It’s hard to overestimate the importance of this drug for GSK, a cornerstone of Barron’s campaign to make a dramatic impact on the oncology market and provide some long-lost excitement for the pharma giant’s pipeline. They’re putting this BCMA program at the front of that charge — looking to lead a host of rivals all aimed at the same target.

Martin Shkreli [via Getty]

Pris­on­er #87850-053 does not get to add drug de­vel­op­er to his list of cred­its

Just days after Retrophin shed its last ties to founder Martin Shkreli, the biotech is reporting that the lead drug he co-invented flopped in a pivotal trial. Fosmetpantotenate flunked both the primary and key secondary endpoints in a placebo-controlled trial for a rare disease called pantothenate kinase-associated neurodegeneration, or PKAN.

Endpoints News

Basic subscription required

Unlock this story instantly and join 57,900+ biopharma pros reading Endpoints daily — and it's free.

UP­DAT­ED: An em­bold­ened As­traZeneca splurges $95M on a pri­or­i­ty re­view vouch­er. Where do they need the FDA to hus­tle up?

AstraZeneca is in a hurry.

We learned this morning that the pharma giant — not known as a big spender, until recently — forked over $95 million to get its hands on a priority review voucher from Sobi, otherwise known as Swedish Orphan Biovitrum.

That marks another step down on price for a PRV, which allows the holder to slash 4 months off of any FDA review time.

Endpoints News

Basic subscription required

Unlock this story instantly and join 57,900+ biopharma pros reading Endpoints daily — and it's free.

We­bi­nar: Re­al World End­points — the brave new world com­ing in build­ing fran­chise ther­a­pies

Several biopharma companies have been working on expanding drug labels through the use of real world endpoints, combing through the data to find evidence of a drug’s efficacy for particular indications. But we’ve just begun. Real World Evidence is becoming an important part of every clinical development plan, in the soup-through-nuts approach used in building franchises.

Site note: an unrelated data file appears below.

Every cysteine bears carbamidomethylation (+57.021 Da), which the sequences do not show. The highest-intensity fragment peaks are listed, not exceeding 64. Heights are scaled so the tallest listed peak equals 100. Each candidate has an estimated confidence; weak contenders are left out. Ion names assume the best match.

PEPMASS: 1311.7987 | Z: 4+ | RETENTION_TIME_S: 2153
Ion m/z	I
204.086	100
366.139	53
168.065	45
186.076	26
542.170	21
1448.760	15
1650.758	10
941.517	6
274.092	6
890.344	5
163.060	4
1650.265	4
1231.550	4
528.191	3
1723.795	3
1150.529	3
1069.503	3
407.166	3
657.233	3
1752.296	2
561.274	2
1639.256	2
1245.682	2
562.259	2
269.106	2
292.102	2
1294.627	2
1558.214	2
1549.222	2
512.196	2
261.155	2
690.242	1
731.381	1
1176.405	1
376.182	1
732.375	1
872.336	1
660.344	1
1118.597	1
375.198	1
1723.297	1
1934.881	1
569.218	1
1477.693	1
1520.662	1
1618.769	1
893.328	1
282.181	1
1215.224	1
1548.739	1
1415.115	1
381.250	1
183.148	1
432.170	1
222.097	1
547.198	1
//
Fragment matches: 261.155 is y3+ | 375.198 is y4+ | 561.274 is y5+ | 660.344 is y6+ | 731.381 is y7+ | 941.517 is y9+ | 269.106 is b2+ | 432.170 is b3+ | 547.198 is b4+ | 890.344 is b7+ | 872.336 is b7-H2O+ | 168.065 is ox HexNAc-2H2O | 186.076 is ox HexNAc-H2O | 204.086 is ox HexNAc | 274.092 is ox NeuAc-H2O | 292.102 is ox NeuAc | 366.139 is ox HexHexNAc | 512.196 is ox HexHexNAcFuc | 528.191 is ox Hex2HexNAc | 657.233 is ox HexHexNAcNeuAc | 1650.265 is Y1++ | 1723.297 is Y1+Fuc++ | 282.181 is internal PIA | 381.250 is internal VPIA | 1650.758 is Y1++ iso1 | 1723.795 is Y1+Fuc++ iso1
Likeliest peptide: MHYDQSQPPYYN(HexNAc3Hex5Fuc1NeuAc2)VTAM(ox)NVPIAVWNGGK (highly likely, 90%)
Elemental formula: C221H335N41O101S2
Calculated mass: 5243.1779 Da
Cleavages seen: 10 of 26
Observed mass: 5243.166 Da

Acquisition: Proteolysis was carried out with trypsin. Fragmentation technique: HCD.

I’ve recruited a panel of 3 top experts in the field — the first in a series of premium webinars — to look at the practical realities governing what can be done today, and where this is headed over the next few years, at the prodding of the FDA.

ZHEN SU — Merck Serono’s Senior Vice President and Global Head of Oncology
ELLIOTT LEVY — Amgen’s Senior Vice President of Global Development
CHRIS BOSHOFF — Pfizer Oncology’s Chief Development Officer

A premium subscription to Endpoints News is required to attend this webinar. Please upgrade to either an Insider or Enterprise plan for access. Already have Endpoints Premium? Please sign-in below. You can contact our Subscriptions team at with any issues.

Endpoints Premium

Premium subscription required

Unlock this article along with other benefits by subscribing to one of our paid plans.

Brian Kaspar. AveXis via Twitter

AveX­is sci­en­tif­ic founder fires back at No­var­tis CEO Vas Narasimhan, 'cat­e­gor­i­cal­ly de­nies any wrong­do­ing'

Brian Kaspar’s head was among the first to roll at Novartis after company execs became aware of the fact that manipulated data had been included in its application for Zolgensma, now the world’s most expensive therapy.